As his doctors and fellow soldiers stood beside his hospital bed in Afghanistan, they were simply thankful that the seriously wounded 24-year-old Josh Hargis had survived an encounter with a suicide bomber. But when they saw what he began to do despite his terrible injuries, even the hardened military men were moved to tears.
Hargis himself was born in Cincinnati, Ohio, he and graduated from Gilbert A. Dater High School in 2008. Afterward, Hargis immediately enrolled in military training, seeking to fulfill his childhood dream of becoming a U.S. Army Ranger, which would see him be part of an elite infantry division.
And Hargis soon joined other Rangers at Fort Benning, a massive military base near Columbus, Georgia. It’s home to more than 120,000 soldiers, their families and civilian workers, and the Fort is renowned for having trained some of America’s greatest military leaders, including Dwight D. Eisenhower.
In 2013 Hargis’ second combat deployment saw him travel to southern Afghanistan alongside his 3rd Ranger Battalion comrades. There, they were assigned to the Panjwai District in Kandahar Province, which was then regarded as something of a Taliban stronghold.
It was here, on October 6, 2013, that Corporal Hargis and his company were performing a home search for an enemy combatant. Unknown to them, a woman who had exited the building was wearing a suicide vest.
After the suicide bomber detonated the device, however, it quickly became apparent that the ordeal was not over. The confusion caused by the blast led some soldiers to step on and activate even more explosive booby traps.
The resulting explosions killed four soldiers and injured 14. Although Hargis survived, he lost both of his legs, and he clung on to life in a critical condition for two hours as his fellow soldiers raced to get him back to the hospital at their base.
Thankfully, the doctors were able to save Hargis after a series of emergency surgeries, and he was moved to the intensive-care unit. Prior to flying him back home, though, his commanders saw fit to award him the Purple Heart for injuries sustained in combat.
An officer announced the award in Hargis’ hospital room with more than 50 people present, and he placed the medal on his bed. As his commander described in a letter to Hargis’ wife Taylor, it was at this point that the wounded and sedated soldier, who everyone assumed had been unconscious, shocked everyone.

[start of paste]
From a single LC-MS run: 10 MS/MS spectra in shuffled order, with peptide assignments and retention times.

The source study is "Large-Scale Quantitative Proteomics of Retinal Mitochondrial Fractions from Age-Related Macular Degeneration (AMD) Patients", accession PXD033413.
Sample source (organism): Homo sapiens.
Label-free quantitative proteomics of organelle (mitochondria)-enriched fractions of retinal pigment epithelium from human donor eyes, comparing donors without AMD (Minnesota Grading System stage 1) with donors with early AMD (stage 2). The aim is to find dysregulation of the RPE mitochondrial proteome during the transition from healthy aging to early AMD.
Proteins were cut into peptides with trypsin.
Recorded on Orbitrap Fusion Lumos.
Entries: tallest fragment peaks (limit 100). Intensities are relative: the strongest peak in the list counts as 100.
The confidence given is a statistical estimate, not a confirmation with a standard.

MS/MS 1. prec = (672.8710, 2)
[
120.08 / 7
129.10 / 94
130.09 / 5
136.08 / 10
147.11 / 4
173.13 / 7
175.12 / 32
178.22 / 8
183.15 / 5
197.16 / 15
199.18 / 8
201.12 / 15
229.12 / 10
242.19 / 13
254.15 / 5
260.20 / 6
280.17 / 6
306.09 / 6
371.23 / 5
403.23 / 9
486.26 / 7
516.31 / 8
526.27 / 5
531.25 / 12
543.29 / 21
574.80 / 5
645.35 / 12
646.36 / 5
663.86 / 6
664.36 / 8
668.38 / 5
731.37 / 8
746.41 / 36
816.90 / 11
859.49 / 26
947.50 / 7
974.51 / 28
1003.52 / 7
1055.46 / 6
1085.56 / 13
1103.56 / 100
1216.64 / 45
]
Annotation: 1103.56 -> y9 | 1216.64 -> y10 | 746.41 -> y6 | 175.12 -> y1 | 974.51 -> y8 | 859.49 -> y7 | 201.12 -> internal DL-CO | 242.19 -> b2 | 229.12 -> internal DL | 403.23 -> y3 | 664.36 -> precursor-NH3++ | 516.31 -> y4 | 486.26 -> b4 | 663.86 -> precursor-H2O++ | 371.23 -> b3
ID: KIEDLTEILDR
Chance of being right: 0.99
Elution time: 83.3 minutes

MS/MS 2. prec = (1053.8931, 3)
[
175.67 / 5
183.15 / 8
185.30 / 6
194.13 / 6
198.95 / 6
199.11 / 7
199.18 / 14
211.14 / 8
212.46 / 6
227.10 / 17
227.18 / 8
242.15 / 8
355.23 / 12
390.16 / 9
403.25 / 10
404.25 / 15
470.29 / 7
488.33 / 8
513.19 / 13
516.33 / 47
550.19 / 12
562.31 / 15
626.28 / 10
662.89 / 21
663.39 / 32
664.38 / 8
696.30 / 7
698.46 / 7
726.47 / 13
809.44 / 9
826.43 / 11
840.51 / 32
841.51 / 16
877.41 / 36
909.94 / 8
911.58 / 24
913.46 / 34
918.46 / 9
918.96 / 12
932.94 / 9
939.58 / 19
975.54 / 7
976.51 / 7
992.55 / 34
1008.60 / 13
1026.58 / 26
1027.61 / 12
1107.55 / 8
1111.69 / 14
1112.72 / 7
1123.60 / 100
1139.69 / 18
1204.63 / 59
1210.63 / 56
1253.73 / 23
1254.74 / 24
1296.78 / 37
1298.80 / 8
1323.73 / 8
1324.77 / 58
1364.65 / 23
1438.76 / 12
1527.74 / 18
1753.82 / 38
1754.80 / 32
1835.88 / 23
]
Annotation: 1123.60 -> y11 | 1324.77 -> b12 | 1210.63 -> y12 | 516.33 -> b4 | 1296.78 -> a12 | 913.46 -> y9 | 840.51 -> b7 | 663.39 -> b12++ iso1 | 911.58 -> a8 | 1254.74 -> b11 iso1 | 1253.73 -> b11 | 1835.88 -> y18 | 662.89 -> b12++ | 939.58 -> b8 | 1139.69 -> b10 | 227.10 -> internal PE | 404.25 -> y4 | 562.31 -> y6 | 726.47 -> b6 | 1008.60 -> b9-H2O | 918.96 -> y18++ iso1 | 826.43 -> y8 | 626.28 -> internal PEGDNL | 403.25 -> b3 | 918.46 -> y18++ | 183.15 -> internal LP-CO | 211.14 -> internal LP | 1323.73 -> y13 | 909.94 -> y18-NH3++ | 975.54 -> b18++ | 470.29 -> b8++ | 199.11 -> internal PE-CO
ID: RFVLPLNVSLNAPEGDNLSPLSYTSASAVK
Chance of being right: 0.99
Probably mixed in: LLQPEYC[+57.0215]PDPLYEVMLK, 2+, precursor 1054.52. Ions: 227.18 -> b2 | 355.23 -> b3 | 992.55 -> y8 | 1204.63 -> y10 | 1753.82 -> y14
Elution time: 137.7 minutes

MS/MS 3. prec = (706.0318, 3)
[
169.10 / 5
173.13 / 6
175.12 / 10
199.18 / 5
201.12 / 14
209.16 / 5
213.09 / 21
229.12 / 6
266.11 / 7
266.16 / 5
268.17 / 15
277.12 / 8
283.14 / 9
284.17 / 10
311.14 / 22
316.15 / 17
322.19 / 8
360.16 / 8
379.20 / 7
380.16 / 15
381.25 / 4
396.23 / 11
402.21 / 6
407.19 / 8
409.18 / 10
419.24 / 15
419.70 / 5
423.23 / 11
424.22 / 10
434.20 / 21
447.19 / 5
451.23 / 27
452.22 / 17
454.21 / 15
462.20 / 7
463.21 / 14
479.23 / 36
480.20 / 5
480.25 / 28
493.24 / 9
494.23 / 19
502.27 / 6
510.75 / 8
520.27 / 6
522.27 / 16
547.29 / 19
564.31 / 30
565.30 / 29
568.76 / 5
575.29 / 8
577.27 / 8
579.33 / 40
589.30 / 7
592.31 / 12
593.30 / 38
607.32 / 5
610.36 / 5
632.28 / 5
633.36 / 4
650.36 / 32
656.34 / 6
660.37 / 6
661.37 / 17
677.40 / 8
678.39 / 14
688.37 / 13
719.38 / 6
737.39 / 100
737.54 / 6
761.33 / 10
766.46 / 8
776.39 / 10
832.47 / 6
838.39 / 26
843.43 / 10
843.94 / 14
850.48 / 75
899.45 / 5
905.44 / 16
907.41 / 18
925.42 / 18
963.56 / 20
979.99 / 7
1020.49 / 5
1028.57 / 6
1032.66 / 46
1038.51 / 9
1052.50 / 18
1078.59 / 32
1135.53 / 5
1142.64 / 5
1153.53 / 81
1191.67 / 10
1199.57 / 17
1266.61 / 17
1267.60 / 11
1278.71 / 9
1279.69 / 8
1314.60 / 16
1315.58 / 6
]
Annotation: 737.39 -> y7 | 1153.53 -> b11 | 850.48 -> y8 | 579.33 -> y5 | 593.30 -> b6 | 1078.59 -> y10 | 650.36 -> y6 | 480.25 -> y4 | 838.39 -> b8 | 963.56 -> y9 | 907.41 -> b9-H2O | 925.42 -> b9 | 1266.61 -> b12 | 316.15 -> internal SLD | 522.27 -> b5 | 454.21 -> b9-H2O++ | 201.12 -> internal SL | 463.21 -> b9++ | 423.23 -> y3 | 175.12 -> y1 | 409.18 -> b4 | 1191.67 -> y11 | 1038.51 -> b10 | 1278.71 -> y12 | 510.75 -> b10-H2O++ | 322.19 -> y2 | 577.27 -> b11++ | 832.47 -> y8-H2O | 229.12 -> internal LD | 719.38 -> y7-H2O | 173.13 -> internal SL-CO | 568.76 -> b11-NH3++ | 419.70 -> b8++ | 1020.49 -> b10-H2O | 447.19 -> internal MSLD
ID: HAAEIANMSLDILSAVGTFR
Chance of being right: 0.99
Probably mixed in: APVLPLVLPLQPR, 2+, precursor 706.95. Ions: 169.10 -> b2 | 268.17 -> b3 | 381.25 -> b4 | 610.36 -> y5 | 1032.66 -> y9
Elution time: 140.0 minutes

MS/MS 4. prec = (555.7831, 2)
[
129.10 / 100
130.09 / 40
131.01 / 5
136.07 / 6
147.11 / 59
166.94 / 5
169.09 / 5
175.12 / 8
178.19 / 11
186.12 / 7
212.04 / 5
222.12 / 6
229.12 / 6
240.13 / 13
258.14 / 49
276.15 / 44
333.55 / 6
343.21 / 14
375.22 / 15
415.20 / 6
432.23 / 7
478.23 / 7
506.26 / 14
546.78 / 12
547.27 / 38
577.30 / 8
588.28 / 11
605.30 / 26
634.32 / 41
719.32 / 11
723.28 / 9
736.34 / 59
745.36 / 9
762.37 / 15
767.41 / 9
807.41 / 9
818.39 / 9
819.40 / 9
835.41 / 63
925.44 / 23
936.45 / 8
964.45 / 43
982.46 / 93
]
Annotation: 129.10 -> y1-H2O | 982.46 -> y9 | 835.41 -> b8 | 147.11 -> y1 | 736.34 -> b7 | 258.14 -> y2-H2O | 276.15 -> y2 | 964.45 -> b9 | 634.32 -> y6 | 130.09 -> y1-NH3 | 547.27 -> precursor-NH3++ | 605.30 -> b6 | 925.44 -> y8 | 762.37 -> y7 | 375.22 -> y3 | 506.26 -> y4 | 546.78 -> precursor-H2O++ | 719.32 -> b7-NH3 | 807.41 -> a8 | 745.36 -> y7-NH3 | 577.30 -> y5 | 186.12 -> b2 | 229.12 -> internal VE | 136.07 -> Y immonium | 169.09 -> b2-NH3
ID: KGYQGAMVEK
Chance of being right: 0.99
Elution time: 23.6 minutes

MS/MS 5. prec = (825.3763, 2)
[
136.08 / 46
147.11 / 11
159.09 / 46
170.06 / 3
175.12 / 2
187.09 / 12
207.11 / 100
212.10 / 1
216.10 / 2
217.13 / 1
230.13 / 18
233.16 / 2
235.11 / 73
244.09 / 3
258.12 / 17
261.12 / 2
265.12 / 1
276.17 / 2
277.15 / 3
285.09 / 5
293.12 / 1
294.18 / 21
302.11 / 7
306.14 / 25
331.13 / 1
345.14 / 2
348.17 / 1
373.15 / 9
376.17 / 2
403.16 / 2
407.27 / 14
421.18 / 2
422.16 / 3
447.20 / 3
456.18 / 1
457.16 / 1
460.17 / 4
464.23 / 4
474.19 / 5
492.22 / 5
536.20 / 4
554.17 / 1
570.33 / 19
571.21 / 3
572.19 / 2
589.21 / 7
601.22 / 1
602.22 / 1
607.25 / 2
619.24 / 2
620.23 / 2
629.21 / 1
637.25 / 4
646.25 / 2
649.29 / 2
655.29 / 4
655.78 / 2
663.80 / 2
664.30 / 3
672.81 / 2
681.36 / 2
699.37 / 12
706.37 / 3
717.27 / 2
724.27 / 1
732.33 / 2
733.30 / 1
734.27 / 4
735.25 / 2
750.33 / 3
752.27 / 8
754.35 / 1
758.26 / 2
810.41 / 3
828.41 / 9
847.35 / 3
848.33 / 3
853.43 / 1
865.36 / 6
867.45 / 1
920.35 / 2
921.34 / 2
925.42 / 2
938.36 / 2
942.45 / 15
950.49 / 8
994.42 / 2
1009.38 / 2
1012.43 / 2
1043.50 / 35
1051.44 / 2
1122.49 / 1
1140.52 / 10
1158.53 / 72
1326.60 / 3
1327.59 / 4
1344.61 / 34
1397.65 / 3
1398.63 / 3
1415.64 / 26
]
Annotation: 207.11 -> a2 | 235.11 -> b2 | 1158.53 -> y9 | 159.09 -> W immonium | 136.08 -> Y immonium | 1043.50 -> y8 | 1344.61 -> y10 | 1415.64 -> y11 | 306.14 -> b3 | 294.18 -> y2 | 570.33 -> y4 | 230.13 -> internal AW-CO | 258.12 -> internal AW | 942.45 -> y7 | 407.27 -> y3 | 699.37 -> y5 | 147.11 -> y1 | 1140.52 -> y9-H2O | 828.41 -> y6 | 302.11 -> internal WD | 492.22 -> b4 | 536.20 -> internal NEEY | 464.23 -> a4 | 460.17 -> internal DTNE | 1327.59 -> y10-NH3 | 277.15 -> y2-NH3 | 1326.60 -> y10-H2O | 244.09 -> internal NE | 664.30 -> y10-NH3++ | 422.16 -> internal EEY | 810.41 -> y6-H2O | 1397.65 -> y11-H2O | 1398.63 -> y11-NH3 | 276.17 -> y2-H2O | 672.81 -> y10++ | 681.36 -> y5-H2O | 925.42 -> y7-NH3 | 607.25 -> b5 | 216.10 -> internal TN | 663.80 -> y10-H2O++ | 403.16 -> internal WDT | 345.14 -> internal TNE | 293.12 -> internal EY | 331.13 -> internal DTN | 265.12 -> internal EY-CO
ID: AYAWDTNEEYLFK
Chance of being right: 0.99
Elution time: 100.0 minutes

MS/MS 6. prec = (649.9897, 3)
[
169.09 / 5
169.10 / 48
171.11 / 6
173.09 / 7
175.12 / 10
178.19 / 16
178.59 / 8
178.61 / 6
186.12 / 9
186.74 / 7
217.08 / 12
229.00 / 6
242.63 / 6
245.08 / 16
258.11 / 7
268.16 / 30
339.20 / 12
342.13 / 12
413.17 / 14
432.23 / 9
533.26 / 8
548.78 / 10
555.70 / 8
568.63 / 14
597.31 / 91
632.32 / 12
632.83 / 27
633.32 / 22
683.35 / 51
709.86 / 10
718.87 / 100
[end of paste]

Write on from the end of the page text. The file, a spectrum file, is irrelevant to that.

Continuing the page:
“Josh fought the doctor who was trying to restrain his right arm and rendered the most beautiful salute any person in that room had ever seen,” wrote the commander. The moment left everyone floored. As the letter recounted, “I cannot impart on you the level of emotion that poured through the intensive care unit that day. Grown men began to weep and we were speechless at a gesture that speaks volumes about Josh’s courage and character.”
Hargis’ commander described it as “the single greatest event I have witnessed in my ten years in the Army.” The framed picture of the salute now hangs above his desk as a reminder of the kind of valor and courage that Hargis’ commander values.
Enclosed with the letter, the commander included the photo of Hargis’ salute, which he thought should be shared with the public. His wife Taylor said the letter and picture reminded her “what kind of man I have the privilege of being married to.”
In the iconic photo, Hargis is barely recognizable as he lies in a hospital bed with a neck brace, medical tubes and a bruised face. But despite being in pain and barely awake, his bandaged arm can be seen giving a clear military salute.
Filled with pride about the bravery and strength of her husband, Taylor decided to share the photograph on Facebook. The so-called “salute seen around the world” quickly became a viral sensation and was picked up by all the major news networks.
Hargis’ salute moved almost everyone who came across the picture, but it had even more meaning for his father. “I’m overwhelmed that that’s my boy… He’s an awesome kid. He’s an awesome man,” he told local reporters.
Shortly after his story went public, Hargis arrived in the United States to continue his recovery at Brooke Army Medical Center in San Antonio, Texas. Since he was not yet fit enough to make a public statement, he instead thanked his supporters via Facebook.
After months of exhausting physical therapy, though, Hargis was once again able to walk with the help of two prosthetic legs. And, despite having to deal with the disability for the rest of his life, he remains an active member of society.
In fact, Patrick Griffith, his brother-in-law, organized a “Warrior’s Walk” in February 2014 to help pay for the costs of his recovery and show support for Hargis. The event saw dozens of locals participate in a 17-day trek from Fort Stewart — the military base where Griffith works — to Fort Benning.
Hargis joined the walk for ten miles on a specially designed hand-cycle, and later walked the last half-mile of the 222-mile trek with his wife. Motivated by other soldiers and their families, Hargis completed the walk to cheering crowds.
Josh and Taylor Hargis welcomed their first child in May of 2014, and, if this photo is any indication, they are currently enjoying family life. Indeed, it seems that there’s no end to this soldier’s inspiring determination.